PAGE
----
‘Give my best wishes to Mrs. H. and don’t forget to tell my old friend Nockles Mrs. S and I often wish he were safely ensconced in the Paragon drinking our splendid tea and coffee’.8
Based on this evidence, it appears he must either have remarried, or at least professed to be married, by that time.
1849 Though the author has been unable to locate any record of a marriage between the couple, she has identified and obtained a copy of the death certificate of Jane Southwell (wife of Charles Southwell, Gentleman), who died of cancer of the uterus at Webber-street, Blackfriars-road in January 1849.9 This provides clear confirmation that Jane had taken his name and they had been living together as man and wife. When referring to her death, in Confessions, Charles says ‘we lived together and for each other, more than five years, when death snatched from me the dearest friend and kindest companion I ever knew’.
1851 In Confessions, Charles says ‘Since her death, [his late wife] I have loved, do love another more intensely than I could love her ...’
1852 The author has identified a third (previously unreported) marriage for Charles. On 30 November 1852 he married Mary Ann King, daughter of Robert King, butcher, at St Mary’s Stratford, Bow, Middlesex. Both bride and groom are shown in the parish register entry as being ‘of full age’. The groom’s father’s name and occupation are given as ‘William Southwell, pianoforte maker’.
1855 Charles left England, sailing on the British Trident from Liverpool for Australia – but without his wife, Mary Ann, whose name does not appear on the passenger list. The author has been unable to discover what happened to her.

Charles arrived in Melbourne in July and after attempting to embark on a theatrical career (appearing as Shylock in ‘The Merchant of Venice’) he decided to run for election to the Legislature. He was denounced by the Melbourne Press when his views of religion became public knowledge.
1856 After this debacle, Charles moved on to Sydney and there joined Foley’s theatrical troupe, travelling on with them to Auckland, New Zealand.

After quarrelling with them, he proceeded to found another radical newspaper, the Auckland Examiner.
1857 Foley’s theatrical company failed in this year and Charles once more tried his hand at theatrical productions, leasing the Theatre Royal – an enterprise which also failed.
1859 In 1859 a ‘handsome 7-octave PIANO, Walnut Case, quite new, by [William] Southwell [junior], Baker-street, London’ was advertised in the Daily Southern Cross by Mr. S. Jones for sale at his auction house in Auckland on October 4 and 25, 1859.10 It seems likely that this example of his brother William’s work was sold by Charles, who by then was once more in a very impecunious situation.
1860 Charles died on 7 August 1860, after what was described in his death notice as a ‘long and serious illness’. He is buried in Auckland, New Zealand, where his gravestone may be seen.

Some years after his death an interesting account of his activities by W H J Seffert appeared in The New Zealand Herald 3 December 1887.

He left behind a partner, said to have been his widow, Elizabeth Edge. However, the author has been unable to locate a record of any marriage ceremony. Since no trace of his wife Mary Ann has been located, whether or not he had been free to marry again remains an open question.

Bibliography – Selected Works by Charles Southwell

Southwell, Charles. An Apology for Atheism: Addresssed to Religious Investigators of Every Denomination. London: James Watson, 1846.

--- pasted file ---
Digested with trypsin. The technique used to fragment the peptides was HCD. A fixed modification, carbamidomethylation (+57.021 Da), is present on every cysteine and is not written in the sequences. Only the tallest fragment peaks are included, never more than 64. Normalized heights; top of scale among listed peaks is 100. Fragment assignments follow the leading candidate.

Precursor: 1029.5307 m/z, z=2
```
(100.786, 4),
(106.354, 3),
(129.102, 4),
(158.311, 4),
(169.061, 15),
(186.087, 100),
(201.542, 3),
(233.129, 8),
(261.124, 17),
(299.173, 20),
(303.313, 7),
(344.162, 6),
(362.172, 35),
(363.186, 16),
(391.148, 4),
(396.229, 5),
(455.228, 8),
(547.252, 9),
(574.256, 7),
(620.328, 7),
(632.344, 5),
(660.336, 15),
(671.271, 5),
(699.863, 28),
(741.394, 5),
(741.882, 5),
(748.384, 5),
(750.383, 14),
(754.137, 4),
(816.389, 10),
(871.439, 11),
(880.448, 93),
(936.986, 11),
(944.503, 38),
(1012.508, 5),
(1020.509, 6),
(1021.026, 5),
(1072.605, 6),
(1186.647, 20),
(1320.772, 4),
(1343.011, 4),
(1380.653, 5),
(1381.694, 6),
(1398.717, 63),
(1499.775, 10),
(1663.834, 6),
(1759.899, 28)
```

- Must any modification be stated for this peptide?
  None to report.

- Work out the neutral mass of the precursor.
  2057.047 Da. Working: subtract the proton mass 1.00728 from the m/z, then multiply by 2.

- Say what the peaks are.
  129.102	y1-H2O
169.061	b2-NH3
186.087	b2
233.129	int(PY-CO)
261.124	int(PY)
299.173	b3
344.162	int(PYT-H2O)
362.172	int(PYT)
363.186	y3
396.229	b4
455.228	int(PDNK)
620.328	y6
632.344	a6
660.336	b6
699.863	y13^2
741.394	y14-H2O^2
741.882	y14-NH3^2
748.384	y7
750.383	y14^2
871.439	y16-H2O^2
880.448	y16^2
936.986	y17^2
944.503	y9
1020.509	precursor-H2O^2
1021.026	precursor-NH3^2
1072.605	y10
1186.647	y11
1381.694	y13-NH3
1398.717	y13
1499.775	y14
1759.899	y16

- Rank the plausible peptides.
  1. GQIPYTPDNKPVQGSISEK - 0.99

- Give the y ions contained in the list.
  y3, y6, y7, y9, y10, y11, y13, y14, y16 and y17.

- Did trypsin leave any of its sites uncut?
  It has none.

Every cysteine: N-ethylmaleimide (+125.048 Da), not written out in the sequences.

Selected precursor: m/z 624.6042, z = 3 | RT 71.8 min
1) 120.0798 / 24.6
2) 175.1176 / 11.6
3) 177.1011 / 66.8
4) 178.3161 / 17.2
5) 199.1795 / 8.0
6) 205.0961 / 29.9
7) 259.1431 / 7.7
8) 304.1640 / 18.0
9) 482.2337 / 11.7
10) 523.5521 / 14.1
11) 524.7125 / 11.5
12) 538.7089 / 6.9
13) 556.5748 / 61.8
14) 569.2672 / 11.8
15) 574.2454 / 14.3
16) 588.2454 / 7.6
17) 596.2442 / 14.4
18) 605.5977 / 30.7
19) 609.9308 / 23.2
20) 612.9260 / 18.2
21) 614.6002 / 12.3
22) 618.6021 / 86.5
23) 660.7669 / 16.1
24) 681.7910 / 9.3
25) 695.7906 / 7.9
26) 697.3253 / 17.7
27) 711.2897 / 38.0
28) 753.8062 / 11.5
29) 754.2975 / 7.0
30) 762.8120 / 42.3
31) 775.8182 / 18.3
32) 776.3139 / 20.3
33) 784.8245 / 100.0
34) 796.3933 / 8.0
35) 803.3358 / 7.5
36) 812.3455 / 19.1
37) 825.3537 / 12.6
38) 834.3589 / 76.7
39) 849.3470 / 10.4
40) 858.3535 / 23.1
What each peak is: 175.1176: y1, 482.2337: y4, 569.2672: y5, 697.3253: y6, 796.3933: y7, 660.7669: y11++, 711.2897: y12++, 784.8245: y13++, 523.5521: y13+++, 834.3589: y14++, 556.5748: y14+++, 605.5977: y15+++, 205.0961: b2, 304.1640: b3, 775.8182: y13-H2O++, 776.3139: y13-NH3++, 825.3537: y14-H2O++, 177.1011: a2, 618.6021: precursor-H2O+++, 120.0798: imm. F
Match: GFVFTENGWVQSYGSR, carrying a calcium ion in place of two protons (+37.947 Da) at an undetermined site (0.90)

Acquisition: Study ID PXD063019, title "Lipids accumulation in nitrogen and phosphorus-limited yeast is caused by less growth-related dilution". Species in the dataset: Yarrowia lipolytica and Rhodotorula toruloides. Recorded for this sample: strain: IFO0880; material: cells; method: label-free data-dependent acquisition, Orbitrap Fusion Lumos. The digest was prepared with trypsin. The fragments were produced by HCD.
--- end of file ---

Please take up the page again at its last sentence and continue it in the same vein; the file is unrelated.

Southwell, Charles. The Confessions of a Freethinker. London: Printed for the Author, ca. 1851.

Southwell, Charles. The Investigator! The Impossibility of Atheism Demonstrated: with Hints to Nominal Atheists: In a Letter to the Freethinkers of Great Britain. London: James Watson, [ca. 1850].

Southwell, Charles, ed. The Lancastershire Beacon. Manchester: A. Haywood, August 1849 – January 1850.

Southwell, Charles. Superstition Unveiled ... Abridged by the author from his ‘Apology for Atheism’. London: E. Trulove, 1854.

Selected articles about Charles Southwell

Cooke, Bill. ‘Charles Southwell: New Zealand’s First Freethinker.’ The New Zealand Rationalist & Humanist (Spring 1998).

Dillon, Miles. ‘The First Wife’s First Husband.’ New Zealand Genealogist (March/April 1998): 90–91.

Royle, E. ‘Southwell, Charles.’ In Biographical Dictionary of Modern British Radicals, Vol. 2: 1830–1870. Ed. J O Baylen & N J Gossman. Brighton: Harvester Press, 1984.

Secord, J. A. ‘Southwell, Charles.’ Oxford Dictionary of National Biography. Oxford: Oxford University Press, 2007.

Smith, F. B. ‘Charles Southwell.’ In Dictionary of New Zealand Biography, 1:401–402. Auckland: Allen & Unwin; Auckland University Press, 1990.

1 The Confessions of a Free Thinker, ca. 1851.
2 The Confessions of a Free Thinker, ca. 1851; also cited by J A Secord, “Southwell, Charles”: Dictionary of National Biography.
3 Parish register of St Pancras Old Church.
4 The Times (17181) 24 October 1839, 6.
5 The Confessions of a Free Thinker, ca. 1851.
6 J A Secord, “Southwell, Charles”, Dictionary of National Biography. Professor Secord’s exact source is not cited directly, but his list of consulted sources includes T Paterson’s Letters to infidels (1846).
7 The Confessions of a Free Thinker, ca. 1851.
8 Unpublished letter from Charles Southwell to G J Holyoake, 18 October 1845. (Letter No. 145, Co-operative Archives, Manchester, consulted by the author by kind permission).
9 Jane Southwell (wife of Charles Southwell, Gentleman) died at 1, Webber Street, Blackfriars Road, aged 36 years on 9th January 1849; cause of death: cancer in the womb. (Death certificate of Jane Southwell). Registration District: St George the Martyr, Southwark. Certified Copy DYB 592645, held by Margaret Debenham.
10 Daily Southern Cross, 30 September 1859, 2; repeated 4 October 1859.
Copyright © Margaret Debenham 2013-2019. All rights reserved.     Website design : Michael Debenham & Alexander Tse Debenham. Webmaster